What she suggested in fact, is if you tend to your own emotions, you’ll have more empathy to go around to your family, friends, people who need you and even to complete strangers.

She talked about this idea of comparative suffering, meaning how can I complain? It could be much, much worse. Other people have problems X, Y and Z, which are much more than the problems I have. So I can’t complain.

Brené Brown challenged that and said…Of course you can.

It might be true that other people have different problems and they may be worse problems, but you are having your own experience and feelings. You are acknowledging those feelings, calling them out, naming them and accepting you have them.

That is how you are feeling. You don’t have to reach a threshold of badness in order to have some suffering.

You don’t need to compare your situation to somebody else’s in order to justify whether or not you’re feeling good or feeling bad.

So, acknowledge your experience, acknowledge your feelings and know that it’s okay to have them.

This builds a lot of self empathy, which ties into cultivating that self trust. To know that it’s okay for you to acknowledge when you’re not feeling strong and when you are feeling some suffering.

If you bury that, then I think it really spills over into a way that does not help you respond to challenges in the best most effective way you could.



5. Spend Time with Yourself


woman meditating


Now that may sound a little silly, but people do always talk about “me time”.

It is important to spend some time with your own thoughts, with yourself and to tune into your own needs.

Spending time with yourself helps you to build self trust by knowing you will take care of yourself, not just everybody else, but also yourself.

What does this look like?

  • Tuning into your emotions
  • Acknowledging your experiences
  • Paying attention to the relationships you’re in
  • Focusing on praise you receive
  • Acknowledging your wins
  • Doing things that are just good for you – hobbies, exercises, etc

One of the most important ways I spend time with myself is on a meditation practice I learned from a dear colleague/medical school friend, Dr Jill Wener. She is now a business partner of mine who has some amazing meditation and stress reduction resources on her own websites.

If you’re curious about meditation, make sure to sign up for her virtual meditation retreat in June (and let her know I sent you!)

Jill has taught me a really powerful meditation technique that I use to this day.

It has helped me respond more effectively to stresses, be able to self-regulate, not be a victim of my emotions or have knee jerk responses to things.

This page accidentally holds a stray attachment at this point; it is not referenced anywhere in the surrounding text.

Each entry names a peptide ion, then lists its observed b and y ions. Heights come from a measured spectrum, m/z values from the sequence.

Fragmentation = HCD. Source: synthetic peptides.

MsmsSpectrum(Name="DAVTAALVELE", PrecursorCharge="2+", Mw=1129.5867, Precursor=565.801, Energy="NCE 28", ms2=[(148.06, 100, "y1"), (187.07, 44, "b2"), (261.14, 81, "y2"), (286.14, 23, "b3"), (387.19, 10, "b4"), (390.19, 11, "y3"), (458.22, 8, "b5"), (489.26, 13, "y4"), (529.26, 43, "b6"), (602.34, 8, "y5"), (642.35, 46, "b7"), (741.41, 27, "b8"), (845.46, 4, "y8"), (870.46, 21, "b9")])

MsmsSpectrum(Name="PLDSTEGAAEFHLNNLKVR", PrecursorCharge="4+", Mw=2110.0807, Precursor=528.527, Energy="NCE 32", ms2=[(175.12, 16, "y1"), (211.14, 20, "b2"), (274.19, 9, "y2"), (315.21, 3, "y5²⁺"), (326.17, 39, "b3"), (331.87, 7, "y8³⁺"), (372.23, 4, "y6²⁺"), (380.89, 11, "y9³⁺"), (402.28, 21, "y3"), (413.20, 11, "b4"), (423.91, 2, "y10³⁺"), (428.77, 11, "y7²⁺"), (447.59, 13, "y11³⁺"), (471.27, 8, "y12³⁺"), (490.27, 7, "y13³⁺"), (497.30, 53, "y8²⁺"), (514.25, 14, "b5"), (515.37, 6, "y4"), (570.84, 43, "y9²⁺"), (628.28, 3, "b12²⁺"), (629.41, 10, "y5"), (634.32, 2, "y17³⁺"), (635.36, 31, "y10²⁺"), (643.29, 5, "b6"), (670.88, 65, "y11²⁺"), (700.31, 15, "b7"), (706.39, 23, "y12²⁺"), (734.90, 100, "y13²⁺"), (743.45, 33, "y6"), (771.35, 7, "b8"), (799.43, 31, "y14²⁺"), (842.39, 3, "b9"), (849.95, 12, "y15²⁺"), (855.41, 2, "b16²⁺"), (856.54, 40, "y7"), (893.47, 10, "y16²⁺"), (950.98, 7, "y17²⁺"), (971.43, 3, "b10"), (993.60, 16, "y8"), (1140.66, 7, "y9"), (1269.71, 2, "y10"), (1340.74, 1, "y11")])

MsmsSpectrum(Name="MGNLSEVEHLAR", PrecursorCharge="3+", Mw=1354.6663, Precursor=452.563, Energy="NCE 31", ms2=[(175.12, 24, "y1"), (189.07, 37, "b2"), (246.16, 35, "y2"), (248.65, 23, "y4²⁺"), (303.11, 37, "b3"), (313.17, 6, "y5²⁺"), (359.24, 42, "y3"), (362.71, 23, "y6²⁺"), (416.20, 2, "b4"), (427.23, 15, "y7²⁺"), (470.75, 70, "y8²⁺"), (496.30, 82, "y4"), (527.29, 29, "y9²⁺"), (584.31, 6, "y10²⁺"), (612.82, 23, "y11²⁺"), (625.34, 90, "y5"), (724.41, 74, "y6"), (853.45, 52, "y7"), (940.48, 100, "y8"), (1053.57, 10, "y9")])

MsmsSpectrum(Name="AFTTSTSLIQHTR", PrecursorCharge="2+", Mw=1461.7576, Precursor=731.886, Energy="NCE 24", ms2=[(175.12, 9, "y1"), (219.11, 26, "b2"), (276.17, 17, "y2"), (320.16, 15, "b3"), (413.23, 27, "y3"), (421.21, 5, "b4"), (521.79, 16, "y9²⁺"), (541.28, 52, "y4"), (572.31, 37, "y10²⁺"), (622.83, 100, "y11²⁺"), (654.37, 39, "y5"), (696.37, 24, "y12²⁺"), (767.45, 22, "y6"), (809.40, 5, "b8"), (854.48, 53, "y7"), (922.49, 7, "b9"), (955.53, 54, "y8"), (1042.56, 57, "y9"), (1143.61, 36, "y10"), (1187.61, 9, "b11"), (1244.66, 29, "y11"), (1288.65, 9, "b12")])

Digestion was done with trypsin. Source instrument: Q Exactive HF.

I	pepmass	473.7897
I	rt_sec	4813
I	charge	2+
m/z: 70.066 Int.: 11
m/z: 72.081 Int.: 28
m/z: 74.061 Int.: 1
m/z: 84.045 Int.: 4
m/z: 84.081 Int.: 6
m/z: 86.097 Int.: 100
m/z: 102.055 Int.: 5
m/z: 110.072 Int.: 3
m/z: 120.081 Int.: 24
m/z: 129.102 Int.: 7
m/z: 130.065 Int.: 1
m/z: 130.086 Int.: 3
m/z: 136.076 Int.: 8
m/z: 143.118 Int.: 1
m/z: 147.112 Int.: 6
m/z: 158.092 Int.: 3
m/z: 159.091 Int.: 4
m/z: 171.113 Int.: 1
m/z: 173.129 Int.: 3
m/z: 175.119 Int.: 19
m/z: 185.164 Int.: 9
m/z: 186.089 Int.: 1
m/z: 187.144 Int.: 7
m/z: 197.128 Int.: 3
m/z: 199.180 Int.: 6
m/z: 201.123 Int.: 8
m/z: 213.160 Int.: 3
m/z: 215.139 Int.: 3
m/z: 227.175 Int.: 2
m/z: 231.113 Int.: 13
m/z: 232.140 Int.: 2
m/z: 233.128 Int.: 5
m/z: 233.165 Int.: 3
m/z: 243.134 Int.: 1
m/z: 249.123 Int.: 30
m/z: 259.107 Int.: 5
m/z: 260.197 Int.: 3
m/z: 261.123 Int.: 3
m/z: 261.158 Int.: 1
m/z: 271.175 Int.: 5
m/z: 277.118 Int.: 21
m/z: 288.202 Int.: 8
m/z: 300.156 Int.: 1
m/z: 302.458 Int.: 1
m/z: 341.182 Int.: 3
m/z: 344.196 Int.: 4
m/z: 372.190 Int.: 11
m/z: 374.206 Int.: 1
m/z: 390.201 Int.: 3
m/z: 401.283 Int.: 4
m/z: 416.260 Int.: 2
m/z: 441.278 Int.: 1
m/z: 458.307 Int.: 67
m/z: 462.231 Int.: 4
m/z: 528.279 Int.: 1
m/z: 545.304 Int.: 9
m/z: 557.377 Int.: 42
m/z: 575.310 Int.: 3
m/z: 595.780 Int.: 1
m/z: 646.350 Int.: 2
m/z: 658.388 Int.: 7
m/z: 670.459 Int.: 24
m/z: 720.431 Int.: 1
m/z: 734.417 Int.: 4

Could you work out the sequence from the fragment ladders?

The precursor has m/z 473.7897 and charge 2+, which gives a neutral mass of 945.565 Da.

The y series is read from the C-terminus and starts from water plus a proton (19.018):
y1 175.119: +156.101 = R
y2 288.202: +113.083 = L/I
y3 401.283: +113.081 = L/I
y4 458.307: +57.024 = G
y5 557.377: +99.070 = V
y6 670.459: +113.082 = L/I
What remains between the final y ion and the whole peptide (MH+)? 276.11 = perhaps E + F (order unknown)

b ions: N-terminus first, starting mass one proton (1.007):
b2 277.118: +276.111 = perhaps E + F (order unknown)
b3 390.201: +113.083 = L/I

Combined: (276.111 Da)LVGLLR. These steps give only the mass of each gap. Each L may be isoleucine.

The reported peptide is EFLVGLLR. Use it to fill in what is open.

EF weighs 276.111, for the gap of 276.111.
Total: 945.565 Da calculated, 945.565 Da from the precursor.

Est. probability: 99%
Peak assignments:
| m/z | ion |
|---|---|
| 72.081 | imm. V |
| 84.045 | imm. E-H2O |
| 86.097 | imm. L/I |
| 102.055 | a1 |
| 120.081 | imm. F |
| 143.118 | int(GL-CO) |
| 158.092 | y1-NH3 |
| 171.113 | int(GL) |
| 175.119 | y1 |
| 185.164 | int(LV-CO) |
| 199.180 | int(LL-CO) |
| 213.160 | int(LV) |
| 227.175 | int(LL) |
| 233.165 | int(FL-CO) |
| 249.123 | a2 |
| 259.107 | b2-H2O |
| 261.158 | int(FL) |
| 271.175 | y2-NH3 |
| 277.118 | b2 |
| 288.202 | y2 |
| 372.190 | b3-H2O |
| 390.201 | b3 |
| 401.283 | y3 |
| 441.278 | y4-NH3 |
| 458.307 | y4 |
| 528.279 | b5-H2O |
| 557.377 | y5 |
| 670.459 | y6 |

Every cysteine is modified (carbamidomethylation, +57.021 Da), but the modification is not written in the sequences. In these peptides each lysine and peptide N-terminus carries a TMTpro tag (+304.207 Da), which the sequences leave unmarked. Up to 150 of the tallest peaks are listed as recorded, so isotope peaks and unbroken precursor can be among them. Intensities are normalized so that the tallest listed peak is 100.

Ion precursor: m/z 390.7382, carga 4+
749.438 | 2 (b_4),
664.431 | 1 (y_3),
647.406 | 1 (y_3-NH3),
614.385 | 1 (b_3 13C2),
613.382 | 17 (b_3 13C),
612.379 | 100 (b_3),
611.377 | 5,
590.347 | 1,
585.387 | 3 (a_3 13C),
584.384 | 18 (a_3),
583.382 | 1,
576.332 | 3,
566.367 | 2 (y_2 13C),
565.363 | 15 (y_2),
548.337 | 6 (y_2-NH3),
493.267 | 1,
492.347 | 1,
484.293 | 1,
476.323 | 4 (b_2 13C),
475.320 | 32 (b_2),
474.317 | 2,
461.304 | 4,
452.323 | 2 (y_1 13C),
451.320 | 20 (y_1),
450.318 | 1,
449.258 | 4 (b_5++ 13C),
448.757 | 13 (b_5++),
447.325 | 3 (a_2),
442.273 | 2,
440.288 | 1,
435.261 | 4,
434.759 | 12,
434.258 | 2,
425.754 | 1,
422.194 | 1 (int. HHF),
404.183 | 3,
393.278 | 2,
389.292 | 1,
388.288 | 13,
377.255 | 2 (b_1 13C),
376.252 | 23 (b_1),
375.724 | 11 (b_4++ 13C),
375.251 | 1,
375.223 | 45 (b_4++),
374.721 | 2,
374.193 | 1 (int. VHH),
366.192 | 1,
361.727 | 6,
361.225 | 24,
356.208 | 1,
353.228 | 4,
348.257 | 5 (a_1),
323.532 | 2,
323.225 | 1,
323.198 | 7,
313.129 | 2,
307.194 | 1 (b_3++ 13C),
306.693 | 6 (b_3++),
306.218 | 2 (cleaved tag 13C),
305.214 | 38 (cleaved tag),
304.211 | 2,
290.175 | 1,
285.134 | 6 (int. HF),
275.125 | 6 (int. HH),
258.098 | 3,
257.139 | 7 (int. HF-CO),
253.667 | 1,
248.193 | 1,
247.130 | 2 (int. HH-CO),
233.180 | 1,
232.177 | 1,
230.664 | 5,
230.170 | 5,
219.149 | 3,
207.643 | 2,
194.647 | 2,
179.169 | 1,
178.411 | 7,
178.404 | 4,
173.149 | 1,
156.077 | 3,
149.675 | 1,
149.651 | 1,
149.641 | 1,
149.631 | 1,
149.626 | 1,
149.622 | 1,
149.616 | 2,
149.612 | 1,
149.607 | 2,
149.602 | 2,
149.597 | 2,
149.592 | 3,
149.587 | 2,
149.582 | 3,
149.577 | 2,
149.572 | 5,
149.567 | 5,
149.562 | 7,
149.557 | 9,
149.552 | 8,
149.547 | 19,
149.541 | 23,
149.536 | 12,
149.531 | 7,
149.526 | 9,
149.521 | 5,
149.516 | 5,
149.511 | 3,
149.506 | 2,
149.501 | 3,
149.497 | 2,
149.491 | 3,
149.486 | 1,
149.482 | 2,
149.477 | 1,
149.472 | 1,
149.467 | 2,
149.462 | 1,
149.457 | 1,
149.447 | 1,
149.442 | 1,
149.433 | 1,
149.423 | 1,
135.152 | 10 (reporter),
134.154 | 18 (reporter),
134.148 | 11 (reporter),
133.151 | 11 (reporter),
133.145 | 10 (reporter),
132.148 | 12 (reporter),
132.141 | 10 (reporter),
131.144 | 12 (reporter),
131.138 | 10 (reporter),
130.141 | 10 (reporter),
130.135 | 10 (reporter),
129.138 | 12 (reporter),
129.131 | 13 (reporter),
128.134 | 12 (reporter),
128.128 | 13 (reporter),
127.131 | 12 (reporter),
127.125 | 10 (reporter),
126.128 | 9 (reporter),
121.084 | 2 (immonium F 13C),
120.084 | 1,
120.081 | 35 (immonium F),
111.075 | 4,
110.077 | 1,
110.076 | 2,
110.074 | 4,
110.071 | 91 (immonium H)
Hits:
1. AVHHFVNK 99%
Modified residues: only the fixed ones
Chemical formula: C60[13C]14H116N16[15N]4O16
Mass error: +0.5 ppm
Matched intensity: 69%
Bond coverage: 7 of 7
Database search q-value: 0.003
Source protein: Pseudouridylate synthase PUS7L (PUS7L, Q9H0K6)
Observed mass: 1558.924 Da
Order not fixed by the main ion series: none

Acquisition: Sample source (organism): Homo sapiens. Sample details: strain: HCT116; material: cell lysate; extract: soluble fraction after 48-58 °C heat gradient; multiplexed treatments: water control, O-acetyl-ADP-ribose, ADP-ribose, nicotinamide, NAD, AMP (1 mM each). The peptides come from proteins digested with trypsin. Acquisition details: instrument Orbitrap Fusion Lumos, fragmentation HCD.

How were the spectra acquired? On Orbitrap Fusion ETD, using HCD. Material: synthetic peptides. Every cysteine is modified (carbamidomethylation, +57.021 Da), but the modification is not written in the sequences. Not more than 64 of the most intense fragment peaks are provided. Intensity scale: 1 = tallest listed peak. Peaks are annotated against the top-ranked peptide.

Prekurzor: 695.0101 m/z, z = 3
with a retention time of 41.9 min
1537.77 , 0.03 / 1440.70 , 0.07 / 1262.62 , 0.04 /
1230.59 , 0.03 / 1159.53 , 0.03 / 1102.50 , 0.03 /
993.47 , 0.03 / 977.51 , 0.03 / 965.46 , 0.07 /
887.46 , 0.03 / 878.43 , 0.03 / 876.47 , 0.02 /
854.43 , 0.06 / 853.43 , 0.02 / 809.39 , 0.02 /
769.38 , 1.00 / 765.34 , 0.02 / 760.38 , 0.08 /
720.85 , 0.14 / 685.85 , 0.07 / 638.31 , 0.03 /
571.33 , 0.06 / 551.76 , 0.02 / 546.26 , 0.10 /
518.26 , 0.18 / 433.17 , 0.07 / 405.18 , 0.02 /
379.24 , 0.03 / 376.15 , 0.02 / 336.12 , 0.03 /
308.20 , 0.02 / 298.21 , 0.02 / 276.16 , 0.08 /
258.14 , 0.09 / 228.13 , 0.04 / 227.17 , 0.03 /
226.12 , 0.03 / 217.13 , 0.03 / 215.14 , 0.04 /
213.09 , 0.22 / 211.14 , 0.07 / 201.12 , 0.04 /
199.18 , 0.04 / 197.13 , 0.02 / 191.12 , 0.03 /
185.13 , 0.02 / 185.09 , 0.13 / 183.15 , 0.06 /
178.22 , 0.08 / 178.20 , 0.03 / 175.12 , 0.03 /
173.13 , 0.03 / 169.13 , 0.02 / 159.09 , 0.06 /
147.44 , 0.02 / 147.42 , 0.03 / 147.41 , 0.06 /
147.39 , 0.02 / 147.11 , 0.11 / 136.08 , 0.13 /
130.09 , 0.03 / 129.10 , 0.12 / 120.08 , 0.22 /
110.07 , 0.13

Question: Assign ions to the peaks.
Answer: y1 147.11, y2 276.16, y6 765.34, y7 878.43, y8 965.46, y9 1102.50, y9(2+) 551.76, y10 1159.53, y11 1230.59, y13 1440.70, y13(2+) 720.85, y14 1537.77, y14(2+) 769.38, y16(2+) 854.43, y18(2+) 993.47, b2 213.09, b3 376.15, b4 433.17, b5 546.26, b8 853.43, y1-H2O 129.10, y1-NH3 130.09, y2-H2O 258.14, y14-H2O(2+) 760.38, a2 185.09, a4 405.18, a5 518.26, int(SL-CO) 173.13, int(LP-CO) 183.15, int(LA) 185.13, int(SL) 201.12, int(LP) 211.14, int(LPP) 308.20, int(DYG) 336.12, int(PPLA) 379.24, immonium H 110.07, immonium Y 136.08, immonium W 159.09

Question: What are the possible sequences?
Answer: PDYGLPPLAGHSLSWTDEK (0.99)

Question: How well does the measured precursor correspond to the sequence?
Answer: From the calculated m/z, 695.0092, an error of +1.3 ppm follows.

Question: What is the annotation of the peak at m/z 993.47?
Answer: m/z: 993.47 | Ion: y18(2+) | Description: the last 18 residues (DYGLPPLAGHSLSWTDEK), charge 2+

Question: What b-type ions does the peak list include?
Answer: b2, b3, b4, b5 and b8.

In times of stress, we all know that is how we tend to react, right?

People can snap, and they’re much quicker to judge others, more quick to judge themselves and not really think as clearly or make the best decisions. So, this meditation practice has really helped me to be able to do that.

Of course, it doesn’t make everything perfect, but it makes a lot of things a whole lot better.



6. Practice Doing Hard Things To Reach Your Goals


Focus on incremental, measurable little goals that seem doable, but that are difficult.

One thing I did this month (I actually had my very last day today) was a squat challenge – a physical fitness challenge, building up to 250 squats in a single set.

For some of you who might be much more fit, you may think that’s no big deal. When I started the challenge I thought there is no way I could do 250!

But of course, it starts off incrementally with a manageable number and moves up incrementally with a manageable number. So by the end of the month ( I did indeed do it today – yay me!) I finished my goal.

Reaching this goal continues to build that self trust.

I looked at something that from the outset seemed like it would not be achievable, but I practiced and put in the discipline to do that work. It hasn’t dramatically changed my body or done anything else – not really. It’s really more of an exercise in self discipline and self trust.

I trust myself that if I start, if I do the process, I can do something… I can achieve my goal.

In this case the goal was physical, but it could be mental, emotional, spiritual. It could be any challenge or incremental goal you want to set for yourself.

Knowing you can do things that are difficult.

Obviously a squat challenge is difficult on a much different level than a national pandemic, divorce, being fired from a job or any number of some of the major events.

In the same way, we don’t need to have comparative suffering, we don’t need to have comparative practice. You can practice your self trust, and you can practice that on things that are relatively low stakes, like my 30 day squad challenge example.



This is How You Trust Yourself and Be Confident


There are six ways to build self trust, which is the backbone of your resilience.

  1. Recording your wins and achievements
  2. Tracking and collecting the praise of others
  3. Detoxing relationships and finding good support relationships
  4. Acknowledging your own experience and feelings as valid
  5. Spending time with yourself (I personally recommend including meditation)
  6. Practice doing hard things that help you achieve measurable goals

Having self trust enables you to…

  • Make it through tough times
  • Have that mental, physical, emotional and spiritual fortitude to respond effectively
  • Make good decisions and not fall apart when that’s exactly what you want to do.

With practice these habits we’ve discussed today are what’s going to increase your resilience. Make you better able to respond effectively in tough situations, whether personal, professional or both.

No matter what life throws your way, and it will continue to forever. You will know you can handle it.

You now have six tips to increase and practice cultivating your own self trust and know that I’m rooting for you.

Whatever life throws your way, you should be rooting for you and know you can do it.

Thanks for joining me on this episode of The Career Rx.

Please be sure to subscribe and leave me a review on Apple Podcast, Google Podcast or whatever podcast player you’re using to listen today. Also, be sure to send me your questions so that I can answer them and give you a shout out on a future episode.

Bye for now,